Perfecting a Local Fish Sauce
Maine Scientists Research Using Green Crabs As A New Ingredient for An Ancient Condiment
Scientists at the University of Maine are working to turn the invasive green crabs wreaking havoc on the state’s shellfish populations into a golden elixir that, though funky smelling, turns almost any savory dish into an umami bomb. We’re talking about fish sauce, possibly the first ever to be made in the United States using a local seafood source.
Food scientists Denise Skonberg and Jennifer Perry have mixed hundreds of pounds of frozen green crab carcasses (some whole, some minced, some shells only) with salt and sometimes a microbial culture or two. They stuffed the mixtures into fermenting crocks, stored them at varying ambient temperatures, and are now awaiting conclusive results.
Turns out the target flavor profile for fish sauce—which is most widely used in Southeast Asian cuisine but also has roots in ancient Rome, where it was called “garum”—is a moving one. Fish sauces vary in color, flavor and sweetness, and microbiology. Here, the natural microfauna found on the green crabs living in the Gulf of Maine will work with the microbial cultures to cure the fermenting proteins into a high-end fish sauce unique to Maine.
But at this juncture—about nine months into the project, funded by a $83,000 grant from Maine Sea Grant—it’s hard to tell exactly how this new creation might differ in taste from other commercial fish sauces.
“No one really [willingly] sits around and sips fish sauce” to assess the nuances like they do with fine wine or grades of maple syrup, says Dr. Perry. It’s potent stuff that is best diluted with water and mixed with sugar and lime juice to round out its musky saltiness. In the spring, though, the team plans to reach out to Maine chefs to have them try test the sauce before bottling it as a specialty product within the next year.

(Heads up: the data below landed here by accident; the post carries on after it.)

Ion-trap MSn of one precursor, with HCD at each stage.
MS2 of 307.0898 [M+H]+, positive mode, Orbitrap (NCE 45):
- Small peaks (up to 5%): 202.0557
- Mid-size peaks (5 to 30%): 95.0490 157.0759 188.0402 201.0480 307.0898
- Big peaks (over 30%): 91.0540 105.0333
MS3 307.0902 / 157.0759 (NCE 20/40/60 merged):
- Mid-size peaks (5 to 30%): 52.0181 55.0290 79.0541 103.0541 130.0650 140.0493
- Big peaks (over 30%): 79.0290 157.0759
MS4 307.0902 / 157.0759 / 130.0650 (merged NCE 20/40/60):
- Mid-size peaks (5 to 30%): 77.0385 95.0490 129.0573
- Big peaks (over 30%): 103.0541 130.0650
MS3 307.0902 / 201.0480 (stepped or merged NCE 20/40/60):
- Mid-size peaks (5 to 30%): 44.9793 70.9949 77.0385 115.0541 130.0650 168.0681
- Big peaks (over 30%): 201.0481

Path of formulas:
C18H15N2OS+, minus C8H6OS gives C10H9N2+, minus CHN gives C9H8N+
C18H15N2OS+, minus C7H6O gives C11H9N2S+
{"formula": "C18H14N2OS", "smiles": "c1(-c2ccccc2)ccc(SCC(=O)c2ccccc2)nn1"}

Christine has lived in many places, including Connecticut, Maine, Massachusetts, New Jersey, Pennsylvania, England and France. But her professional world has consistently been grounded in just two: in journalism and in the kitchen. Throughout her 30-year writing career, she’s covered sports, politics, business and technology. But for the past 10 years after completing culinary school, she’s focused on food. Her words and recipes about eating locally and sustainably have appeared in publications from The Portland Press Herald to Fine Cooking. Her award-winning cookbook Green Plate Special (link is: was published in 2017. When she’s not laboring over a cutting board or a keyboard, she’s learning from her two semi-adult children, a community of food-minded friends, hundreds of productive Maine farmers, thousands of innovative chefs near and far, and her 30,000 honeybees.